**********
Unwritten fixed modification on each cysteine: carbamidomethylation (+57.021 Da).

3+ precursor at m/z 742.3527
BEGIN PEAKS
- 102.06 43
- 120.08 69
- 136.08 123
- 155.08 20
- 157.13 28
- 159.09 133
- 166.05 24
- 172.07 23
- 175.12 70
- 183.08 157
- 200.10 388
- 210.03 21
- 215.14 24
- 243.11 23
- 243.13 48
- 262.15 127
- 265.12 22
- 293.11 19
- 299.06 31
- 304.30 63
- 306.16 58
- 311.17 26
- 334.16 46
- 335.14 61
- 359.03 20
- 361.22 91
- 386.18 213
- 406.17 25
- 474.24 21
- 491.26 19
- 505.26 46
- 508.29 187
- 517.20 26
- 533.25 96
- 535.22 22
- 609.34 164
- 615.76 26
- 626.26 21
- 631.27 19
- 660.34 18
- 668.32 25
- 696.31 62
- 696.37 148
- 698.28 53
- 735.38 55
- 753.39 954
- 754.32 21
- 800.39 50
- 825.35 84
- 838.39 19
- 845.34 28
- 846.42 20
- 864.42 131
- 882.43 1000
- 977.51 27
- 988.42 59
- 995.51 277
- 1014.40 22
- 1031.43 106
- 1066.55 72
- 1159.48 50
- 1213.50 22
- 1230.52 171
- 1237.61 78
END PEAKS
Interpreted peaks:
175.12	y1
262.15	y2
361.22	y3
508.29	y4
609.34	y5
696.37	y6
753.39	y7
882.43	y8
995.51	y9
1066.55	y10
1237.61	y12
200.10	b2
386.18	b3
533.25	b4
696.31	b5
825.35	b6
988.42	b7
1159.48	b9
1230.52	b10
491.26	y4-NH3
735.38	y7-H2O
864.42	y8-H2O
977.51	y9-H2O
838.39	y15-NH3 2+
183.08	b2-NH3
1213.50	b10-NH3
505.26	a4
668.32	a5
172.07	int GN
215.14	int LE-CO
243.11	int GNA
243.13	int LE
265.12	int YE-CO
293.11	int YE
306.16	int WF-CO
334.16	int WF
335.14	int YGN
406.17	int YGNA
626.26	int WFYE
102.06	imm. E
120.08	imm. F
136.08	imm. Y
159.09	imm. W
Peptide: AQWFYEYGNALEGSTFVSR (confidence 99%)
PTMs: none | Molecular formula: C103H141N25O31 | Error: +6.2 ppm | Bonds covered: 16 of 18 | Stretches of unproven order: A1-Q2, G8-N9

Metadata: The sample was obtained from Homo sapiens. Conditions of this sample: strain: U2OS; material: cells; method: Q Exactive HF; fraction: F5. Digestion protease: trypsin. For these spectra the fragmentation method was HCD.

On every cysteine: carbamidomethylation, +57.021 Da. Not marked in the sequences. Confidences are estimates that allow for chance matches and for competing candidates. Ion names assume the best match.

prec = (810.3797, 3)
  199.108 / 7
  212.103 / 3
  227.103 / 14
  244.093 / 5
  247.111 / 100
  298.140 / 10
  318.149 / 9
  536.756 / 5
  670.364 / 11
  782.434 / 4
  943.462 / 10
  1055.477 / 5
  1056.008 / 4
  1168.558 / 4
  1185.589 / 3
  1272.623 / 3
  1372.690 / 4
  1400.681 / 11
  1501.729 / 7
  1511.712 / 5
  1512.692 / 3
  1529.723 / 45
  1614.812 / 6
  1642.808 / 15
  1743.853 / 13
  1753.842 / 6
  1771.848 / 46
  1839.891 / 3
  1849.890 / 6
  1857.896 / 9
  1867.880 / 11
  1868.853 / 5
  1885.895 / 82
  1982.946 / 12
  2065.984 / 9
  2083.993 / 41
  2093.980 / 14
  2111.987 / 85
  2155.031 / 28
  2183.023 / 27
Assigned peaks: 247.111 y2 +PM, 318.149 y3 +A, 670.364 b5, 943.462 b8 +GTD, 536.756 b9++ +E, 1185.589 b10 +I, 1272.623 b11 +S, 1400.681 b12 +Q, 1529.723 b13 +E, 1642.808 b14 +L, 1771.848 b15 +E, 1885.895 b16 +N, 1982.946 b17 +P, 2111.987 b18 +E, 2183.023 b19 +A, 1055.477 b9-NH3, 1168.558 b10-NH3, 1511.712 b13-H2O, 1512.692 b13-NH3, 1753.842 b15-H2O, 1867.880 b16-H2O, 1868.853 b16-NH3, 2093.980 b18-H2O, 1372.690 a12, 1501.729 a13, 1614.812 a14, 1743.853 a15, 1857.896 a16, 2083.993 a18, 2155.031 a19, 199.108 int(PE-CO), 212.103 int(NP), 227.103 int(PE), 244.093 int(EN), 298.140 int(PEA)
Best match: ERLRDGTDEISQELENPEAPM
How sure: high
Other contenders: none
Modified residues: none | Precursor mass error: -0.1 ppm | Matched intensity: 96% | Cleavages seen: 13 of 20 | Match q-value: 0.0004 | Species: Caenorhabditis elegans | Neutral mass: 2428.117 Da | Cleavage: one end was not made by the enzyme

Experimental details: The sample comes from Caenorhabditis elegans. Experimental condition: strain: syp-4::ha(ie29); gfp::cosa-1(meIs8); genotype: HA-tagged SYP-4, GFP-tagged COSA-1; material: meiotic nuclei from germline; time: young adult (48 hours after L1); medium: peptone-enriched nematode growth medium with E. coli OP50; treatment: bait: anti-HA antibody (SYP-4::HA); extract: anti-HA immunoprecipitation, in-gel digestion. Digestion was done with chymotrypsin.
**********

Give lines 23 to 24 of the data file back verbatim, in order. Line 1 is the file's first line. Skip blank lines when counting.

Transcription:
- 304.30 63
- 306.16 58